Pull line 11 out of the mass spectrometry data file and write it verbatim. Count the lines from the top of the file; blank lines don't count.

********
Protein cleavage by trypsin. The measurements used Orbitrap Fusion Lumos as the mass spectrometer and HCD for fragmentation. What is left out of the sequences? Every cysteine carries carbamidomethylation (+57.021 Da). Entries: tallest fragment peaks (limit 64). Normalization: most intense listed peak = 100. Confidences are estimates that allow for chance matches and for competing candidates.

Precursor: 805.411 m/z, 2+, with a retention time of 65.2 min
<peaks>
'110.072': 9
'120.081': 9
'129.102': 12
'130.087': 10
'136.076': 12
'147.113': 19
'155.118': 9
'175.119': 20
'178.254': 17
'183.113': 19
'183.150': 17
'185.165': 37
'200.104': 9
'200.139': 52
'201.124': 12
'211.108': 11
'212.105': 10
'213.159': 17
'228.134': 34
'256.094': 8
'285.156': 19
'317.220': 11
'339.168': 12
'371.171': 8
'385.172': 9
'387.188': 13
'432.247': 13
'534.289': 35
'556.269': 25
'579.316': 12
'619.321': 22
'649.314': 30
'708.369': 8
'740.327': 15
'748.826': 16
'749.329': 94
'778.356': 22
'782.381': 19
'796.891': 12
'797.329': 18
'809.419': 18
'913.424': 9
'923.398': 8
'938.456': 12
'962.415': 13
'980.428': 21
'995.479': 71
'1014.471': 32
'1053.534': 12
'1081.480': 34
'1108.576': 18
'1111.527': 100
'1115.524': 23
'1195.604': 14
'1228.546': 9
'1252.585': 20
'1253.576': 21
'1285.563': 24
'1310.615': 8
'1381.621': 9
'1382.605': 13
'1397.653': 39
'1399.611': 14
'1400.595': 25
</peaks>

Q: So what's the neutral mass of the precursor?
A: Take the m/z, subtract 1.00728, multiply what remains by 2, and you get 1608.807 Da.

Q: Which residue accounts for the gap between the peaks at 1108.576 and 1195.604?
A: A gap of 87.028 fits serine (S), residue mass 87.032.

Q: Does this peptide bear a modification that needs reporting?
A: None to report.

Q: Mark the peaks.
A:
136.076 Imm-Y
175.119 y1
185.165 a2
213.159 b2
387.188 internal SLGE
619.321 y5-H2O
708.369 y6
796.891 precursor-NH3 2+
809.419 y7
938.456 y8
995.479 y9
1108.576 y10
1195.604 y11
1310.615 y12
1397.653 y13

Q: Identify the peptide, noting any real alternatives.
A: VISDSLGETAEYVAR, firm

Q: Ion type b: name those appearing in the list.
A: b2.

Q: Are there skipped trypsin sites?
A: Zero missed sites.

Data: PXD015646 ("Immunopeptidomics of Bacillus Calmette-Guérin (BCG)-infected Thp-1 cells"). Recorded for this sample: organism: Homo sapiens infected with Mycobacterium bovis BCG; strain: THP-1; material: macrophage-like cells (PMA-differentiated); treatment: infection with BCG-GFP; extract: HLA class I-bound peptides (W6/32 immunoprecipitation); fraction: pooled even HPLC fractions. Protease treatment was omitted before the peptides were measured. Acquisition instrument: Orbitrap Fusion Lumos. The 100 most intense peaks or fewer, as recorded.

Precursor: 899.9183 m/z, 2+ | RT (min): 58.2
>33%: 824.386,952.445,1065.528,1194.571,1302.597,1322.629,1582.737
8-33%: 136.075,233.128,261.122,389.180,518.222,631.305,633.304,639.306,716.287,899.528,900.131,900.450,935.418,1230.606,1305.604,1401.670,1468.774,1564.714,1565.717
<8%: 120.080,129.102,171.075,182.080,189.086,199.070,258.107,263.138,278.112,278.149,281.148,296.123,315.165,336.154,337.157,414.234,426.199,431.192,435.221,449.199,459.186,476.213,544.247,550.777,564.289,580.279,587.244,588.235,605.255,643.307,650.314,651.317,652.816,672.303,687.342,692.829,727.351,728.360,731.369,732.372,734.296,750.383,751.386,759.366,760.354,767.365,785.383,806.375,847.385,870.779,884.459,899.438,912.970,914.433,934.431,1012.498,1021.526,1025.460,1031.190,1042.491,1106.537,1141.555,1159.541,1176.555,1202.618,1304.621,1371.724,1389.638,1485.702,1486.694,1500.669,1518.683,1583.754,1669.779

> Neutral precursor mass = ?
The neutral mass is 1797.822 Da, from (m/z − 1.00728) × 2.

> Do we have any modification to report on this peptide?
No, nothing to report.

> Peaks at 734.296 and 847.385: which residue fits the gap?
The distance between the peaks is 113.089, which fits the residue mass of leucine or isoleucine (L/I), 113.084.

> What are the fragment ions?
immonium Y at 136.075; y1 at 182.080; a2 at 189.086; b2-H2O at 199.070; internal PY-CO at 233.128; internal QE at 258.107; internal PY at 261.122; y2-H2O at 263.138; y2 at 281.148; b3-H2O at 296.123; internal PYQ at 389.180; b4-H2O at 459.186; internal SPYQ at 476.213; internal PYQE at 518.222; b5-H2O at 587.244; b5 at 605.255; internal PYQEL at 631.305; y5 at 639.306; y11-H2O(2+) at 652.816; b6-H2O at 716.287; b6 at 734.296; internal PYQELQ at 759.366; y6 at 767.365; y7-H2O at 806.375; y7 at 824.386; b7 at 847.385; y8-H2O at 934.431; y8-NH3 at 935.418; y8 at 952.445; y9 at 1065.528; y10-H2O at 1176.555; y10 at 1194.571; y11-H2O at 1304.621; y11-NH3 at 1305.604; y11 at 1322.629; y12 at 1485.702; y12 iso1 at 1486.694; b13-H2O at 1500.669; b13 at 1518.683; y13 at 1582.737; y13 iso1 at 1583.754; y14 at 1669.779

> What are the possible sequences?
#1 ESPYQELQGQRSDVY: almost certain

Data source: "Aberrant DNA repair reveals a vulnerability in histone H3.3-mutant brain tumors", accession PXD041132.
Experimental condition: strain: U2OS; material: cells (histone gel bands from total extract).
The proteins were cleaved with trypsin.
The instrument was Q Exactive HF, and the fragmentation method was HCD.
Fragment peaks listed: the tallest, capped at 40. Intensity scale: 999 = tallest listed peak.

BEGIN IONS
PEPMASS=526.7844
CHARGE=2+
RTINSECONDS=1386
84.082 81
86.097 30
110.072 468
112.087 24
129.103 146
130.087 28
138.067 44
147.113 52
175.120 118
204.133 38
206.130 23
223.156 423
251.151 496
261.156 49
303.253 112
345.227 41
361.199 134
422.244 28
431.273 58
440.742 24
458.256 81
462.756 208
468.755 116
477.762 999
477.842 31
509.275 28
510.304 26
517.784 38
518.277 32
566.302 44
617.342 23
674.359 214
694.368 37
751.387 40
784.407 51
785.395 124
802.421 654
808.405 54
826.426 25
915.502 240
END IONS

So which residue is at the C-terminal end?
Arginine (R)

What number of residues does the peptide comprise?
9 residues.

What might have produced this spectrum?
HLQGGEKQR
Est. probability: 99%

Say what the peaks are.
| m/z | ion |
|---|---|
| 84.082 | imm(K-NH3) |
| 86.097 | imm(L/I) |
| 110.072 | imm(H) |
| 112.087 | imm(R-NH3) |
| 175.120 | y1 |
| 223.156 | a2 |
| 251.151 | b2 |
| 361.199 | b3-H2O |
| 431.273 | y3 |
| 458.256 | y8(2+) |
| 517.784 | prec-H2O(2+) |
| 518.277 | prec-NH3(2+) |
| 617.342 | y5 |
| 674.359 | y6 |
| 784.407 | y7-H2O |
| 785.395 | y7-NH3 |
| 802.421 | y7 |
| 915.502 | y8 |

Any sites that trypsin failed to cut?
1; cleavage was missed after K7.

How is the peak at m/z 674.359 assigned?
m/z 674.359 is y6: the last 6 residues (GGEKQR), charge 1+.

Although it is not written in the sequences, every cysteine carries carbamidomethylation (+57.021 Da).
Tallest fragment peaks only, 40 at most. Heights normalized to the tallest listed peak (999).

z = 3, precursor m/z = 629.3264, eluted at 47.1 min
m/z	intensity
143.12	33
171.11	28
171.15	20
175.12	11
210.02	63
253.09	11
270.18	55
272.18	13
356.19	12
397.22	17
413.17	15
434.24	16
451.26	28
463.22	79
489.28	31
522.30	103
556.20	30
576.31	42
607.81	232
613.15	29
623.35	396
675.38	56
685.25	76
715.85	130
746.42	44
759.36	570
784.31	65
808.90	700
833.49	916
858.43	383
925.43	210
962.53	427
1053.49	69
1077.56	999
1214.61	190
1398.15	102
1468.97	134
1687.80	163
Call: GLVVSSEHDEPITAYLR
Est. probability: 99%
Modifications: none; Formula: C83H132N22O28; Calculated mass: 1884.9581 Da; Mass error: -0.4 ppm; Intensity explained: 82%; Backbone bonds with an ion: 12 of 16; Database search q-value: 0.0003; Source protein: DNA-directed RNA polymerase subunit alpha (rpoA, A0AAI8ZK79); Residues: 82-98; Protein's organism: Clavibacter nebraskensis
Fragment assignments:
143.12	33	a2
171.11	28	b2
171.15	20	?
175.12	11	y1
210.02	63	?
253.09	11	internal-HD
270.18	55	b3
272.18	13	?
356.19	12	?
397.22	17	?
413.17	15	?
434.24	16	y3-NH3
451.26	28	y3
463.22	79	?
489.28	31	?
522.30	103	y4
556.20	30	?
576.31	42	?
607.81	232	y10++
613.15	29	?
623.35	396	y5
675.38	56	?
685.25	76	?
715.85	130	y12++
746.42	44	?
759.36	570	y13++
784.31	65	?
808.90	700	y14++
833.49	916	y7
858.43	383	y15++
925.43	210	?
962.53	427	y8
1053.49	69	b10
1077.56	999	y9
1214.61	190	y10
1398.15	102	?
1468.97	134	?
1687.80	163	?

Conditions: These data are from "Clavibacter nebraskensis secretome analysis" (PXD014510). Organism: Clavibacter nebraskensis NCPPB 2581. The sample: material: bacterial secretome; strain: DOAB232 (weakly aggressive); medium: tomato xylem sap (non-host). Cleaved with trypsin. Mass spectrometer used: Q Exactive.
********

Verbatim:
'175.119': 20